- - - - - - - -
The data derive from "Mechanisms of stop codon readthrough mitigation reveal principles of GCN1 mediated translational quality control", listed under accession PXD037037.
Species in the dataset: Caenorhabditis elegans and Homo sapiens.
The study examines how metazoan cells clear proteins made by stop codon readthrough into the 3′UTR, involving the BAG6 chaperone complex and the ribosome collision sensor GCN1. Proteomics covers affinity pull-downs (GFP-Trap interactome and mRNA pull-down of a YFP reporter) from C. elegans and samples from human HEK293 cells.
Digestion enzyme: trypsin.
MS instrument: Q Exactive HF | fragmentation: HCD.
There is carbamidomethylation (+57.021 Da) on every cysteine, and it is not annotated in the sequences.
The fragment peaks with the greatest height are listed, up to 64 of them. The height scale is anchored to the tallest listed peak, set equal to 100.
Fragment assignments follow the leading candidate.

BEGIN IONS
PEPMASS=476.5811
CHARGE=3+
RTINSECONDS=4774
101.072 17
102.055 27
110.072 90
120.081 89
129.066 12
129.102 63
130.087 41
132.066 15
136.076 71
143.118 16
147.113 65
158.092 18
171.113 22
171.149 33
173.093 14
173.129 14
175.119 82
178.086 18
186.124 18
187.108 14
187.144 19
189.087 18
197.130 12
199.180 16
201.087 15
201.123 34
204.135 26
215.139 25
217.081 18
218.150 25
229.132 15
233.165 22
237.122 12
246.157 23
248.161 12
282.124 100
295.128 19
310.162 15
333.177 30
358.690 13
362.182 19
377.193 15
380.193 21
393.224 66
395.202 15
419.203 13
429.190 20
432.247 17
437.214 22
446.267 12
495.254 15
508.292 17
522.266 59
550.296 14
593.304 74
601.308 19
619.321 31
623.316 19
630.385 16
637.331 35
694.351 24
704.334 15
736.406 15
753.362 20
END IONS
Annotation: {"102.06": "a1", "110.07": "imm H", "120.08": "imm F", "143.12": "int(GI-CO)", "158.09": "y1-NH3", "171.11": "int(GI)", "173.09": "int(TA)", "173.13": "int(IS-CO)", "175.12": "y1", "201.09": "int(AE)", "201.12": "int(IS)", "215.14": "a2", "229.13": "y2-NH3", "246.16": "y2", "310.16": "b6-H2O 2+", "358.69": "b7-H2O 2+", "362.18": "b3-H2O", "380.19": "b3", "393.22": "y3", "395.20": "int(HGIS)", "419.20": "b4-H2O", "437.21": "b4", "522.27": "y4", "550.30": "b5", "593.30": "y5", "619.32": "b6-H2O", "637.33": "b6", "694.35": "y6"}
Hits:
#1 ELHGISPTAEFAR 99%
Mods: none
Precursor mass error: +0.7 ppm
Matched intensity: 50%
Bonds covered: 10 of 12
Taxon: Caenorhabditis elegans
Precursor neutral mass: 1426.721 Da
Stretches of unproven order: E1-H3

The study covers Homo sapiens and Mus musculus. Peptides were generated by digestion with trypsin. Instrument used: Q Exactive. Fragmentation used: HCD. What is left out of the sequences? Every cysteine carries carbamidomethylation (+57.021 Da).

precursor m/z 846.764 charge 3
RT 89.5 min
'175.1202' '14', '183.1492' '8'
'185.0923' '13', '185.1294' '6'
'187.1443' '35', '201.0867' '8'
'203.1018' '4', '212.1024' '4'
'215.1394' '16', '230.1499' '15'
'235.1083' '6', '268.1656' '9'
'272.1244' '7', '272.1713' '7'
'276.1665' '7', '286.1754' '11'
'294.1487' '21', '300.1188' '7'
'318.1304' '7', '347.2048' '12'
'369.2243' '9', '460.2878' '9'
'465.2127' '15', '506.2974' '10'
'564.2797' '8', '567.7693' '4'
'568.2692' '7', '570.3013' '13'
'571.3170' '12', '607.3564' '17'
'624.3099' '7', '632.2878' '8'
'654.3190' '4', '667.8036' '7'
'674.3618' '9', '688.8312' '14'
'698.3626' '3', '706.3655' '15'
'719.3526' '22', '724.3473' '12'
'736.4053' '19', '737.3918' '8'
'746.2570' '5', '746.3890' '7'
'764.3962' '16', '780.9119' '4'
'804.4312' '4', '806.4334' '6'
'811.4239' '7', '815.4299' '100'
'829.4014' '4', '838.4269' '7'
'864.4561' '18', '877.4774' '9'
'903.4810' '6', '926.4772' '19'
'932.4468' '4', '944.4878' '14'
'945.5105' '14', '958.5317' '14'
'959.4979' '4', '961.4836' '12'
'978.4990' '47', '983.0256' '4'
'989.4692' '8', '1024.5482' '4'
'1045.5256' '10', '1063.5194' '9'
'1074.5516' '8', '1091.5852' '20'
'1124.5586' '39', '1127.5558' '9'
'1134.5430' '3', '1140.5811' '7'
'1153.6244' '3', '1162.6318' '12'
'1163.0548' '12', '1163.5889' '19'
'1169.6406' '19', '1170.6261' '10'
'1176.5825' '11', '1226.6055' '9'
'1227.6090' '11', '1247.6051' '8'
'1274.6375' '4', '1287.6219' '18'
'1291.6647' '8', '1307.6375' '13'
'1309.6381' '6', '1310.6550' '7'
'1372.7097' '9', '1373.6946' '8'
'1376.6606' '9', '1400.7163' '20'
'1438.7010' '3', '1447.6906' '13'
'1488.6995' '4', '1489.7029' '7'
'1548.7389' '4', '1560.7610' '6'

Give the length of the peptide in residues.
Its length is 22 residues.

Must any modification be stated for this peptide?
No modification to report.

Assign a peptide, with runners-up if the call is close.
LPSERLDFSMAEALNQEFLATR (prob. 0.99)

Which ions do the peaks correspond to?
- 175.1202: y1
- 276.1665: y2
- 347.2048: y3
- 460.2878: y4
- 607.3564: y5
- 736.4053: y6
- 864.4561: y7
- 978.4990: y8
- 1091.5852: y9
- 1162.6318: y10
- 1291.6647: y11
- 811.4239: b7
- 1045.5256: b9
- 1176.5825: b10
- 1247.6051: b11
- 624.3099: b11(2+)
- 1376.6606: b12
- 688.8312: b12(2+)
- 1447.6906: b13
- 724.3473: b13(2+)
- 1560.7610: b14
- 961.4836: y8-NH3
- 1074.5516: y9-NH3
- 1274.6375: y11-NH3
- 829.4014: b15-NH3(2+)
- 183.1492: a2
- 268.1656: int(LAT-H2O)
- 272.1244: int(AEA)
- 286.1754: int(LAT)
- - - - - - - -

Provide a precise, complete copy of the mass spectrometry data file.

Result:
The data derive from "Mechanisms of stop codon readthrough mitigation reveal principles of GCN1 mediated translational quality control", listed under accession PXD037037.
Species in the dataset: Caenorhabditis elegans and Homo sapiens.
The study examines how metazoan cells clear proteins made by stop codon readthrough into the 3′UTR, involving the BAG6 chaperone complex and the ribosome collision sensor GCN1. Proteomics covers affinity pull-downs (GFP-Trap interactome and mRNA pull-down of a YFP reporter) from C. elegans and samples from human HEK293 cells.
Digestion enzyme: trypsin.
MS instrument: Q Exactive HF | fragmentation: HCD.
There is carbamidomethylation (+57.021 Da) on every cysteine, and it is not annotated in the sequences.
The fragment peaks with the greatest height are listed, up to 64 of them. The height scale is anchored to the tallest listed peak, set equal to 100.
Fragment assignments follow the leading candidate.

BEGIN IONS
PEPMASS=476.5811
CHARGE=3+
RTINSECONDS=4774
101.072 17
102.055 27
110.072 90
120.081 89
129.066 12
129.102 63
130.087 41
132.066 15
136.076 71
143.118 16
147.113 65
158.092 18
171.113 22
171.149 33
173.093 14
173.129 14
175.119 82
178.086 18
186.124 18
187.108 14
187.144 19
189.087 18
197.130 12
199.180 16
201.087 15
201.123 34
204.135 26
215.139 25
217.081 18
218.150 25
229.132 15
233.165 22
237.122 12
246.157 23
248.161 12
282.124 100
295.128 19
310.162 15
333.177 30
358.690 13
362.182 19
377.193 15
380.193 21
393.224 66
395.202 15
419.203 13
429.190 20
432.247 17
437.214 22
446.267 12
495.254 15
508.292 17
522.266 59
550.296 14
593.304 74
601.308 19
619.321 31
623.316 19
630.385 16
637.331 35
694.351 24
704.334 15
736.406 15
753.362 20
END IONS
Annotation: {"102.06": "a1", "110.07": "imm H", "120.08": "imm F", "143.12": "int(GI-CO)", "158.09": "y1-NH3", "171.11": "int(GI)", "173.09": "int(TA)", "173.13": "int(IS-CO)", "175.12": "y1", "201.09": "int(AE)", "201.12": "int(IS)", "215.14": "a2", "229.13": "y2-NH3", "246.16": "y2", "310.16": "b6-H2O 2+", "358.69": "b7-H2O 2+", "362.18": "b3-H2O", "380.19": "b3", "393.22": "y3", "395.20": "int(HGIS)", "419.20": "b4-H2O", "437.21": "b4", "522.27": "y4", "550.30": "b5", "593.30": "y5", "619.32": "b6-H2O", "637.33": "b6", "694.35": "y6"}
Hits:
#1 ELHGISPTAEFAR 99%
Mods: none
Precursor mass error: +0.7 ppm
Matched intensity: 50%
Bonds covered: 10 of 12
Taxon: Caenorhabditis elegans
Precursor neutral mass: 1426.721 Da
Stretches of unproven order: E1-H3

The study covers Homo sapiens and Mus musculus. Peptides were generated by digestion with trypsin. Instrument used: Q Exactive. Fragmentation used: HCD. What is left out of the sequences? Every cysteine carries carbamidomethylation (+57.021 Da).

precursor m/z 846.764 charge 3
RT 89.5 min
'175.1202' '14', '183.1492' '8'
'185.0923' '13', '185.1294' '6'
'187.1443' '35', '201.0867' '8'
'203.1018' '4', '212.1024' '4'
'215.1394' '16', '230.1499' '15'
'235.1083' '6', '268.1656' '9'
'272.1244' '7', '272.1713' '7'
'276.1665' '7', '286.1754' '11'
'294.1487' '21', '300.1188' '7'
'318.1304' '7', '347.2048' '12'
'369.2243' '9', '460.2878' '9'
'465.2127' '15', '506.2974' '10'
'564.2797' '8', '567.7693' '4'
'568.2692' '7', '570.3013' '13'
'571.3170' '12', '607.3564' '17'
'624.3099' '7', '632.2878' '8'
'654.3190' '4', '667.8036' '7'
'674.3618' '9', '688.8312' '14'
'698.3626' '3', '706.3655' '15'
'719.3526' '22', '724.3473' '12'
'736.4053' '19', '737.3918' '8'
'746.2570' '5', '746.3890' '7'
'764.3962' '16', '780.9119' '4'
'804.4312' '4', '806.4334' '6'
'811.4239' '7', '815.4299' '100'
'829.4014' '4', '838.4269' '7'
'864.4561' '18', '877.4774' '9'
'903.4810' '6', '926.4772' '19'
'932.4468' '4', '944.4878' '14'
'945.5105' '14', '958.5317' '14'
'959.4979' '4', '961.4836' '12'
'978.4990' '47', '983.0256' '4'
'989.4692' '8', '1024.5482' '4'
'1045.5256' '10', '1063.5194' '9'
'1074.5516' '8', '1091.5852' '20'
'1124.5586' '39', '1127.5558' '9'
'1134.5430' '3', '1140.5811' '7'
'1153.6244' '3', '1162.6318' '12'
'1163.0548' '12', '1163.5889' '19'
'1169.6406' '19', '1170.6261' '10'
'1176.5825' '11', '1226.6055' '9'
'1227.6090' '11', '1247.6051' '8'
'1274.6375' '4', '1287.6219' '18'
'1291.6647' '8', '1307.6375' '13'
'1309.6381' '6', '1310.6550' '7'
'1372.7097' '9', '1373.6946' '8'
'1376.6606' '9', '1400.7163' '20'
'1438.7010' '3', '1447.6906' '13'
'1488.6995' '4', '1489.7029' '7'
'1548.7389' '4', '1560.7610' '6'

Give the length of the peptide in residues.
Its length is 22 residues.

Must any modification be stated for this peptide?
No modification to report.

Assign a peptide, with runners-up if the call is close.
LPSERLDFSMAEALNQEFLATR (prob. 0.99)

Which ions do the peaks correspond to?
- 175.1202: y1
- 276.1665: y2
- 347.2048: y3
- 460.2878: y4
- 607.3564: y5
- 736.4053: y6
- 864.4561: y7
- 978.4990: y8
- 1091.5852: y9
- 1162.6318: y10
- 1291.6647: y11
- 811.4239: b7
- 1045.5256: b9
- 1176.5825: b10
- 1247.6051: b11
- 624.3099: b11(2+)
- 1376.6606: b12
- 688.8312: b12(2+)
- 1447.6906: b13
- 724.3473: b13(2+)
- 1560.7610: b14
- 961.4836: y8-NH3
- 1074.5516: y9-NH3
- 1274.6375: y11-NH3
- 829.4014: b15-NH3(2+)
- 183.1492: a2
- 268.1656: int(LAT-H2O)
- 272.1244: int(AEA)
- 286.1754: int(LAT)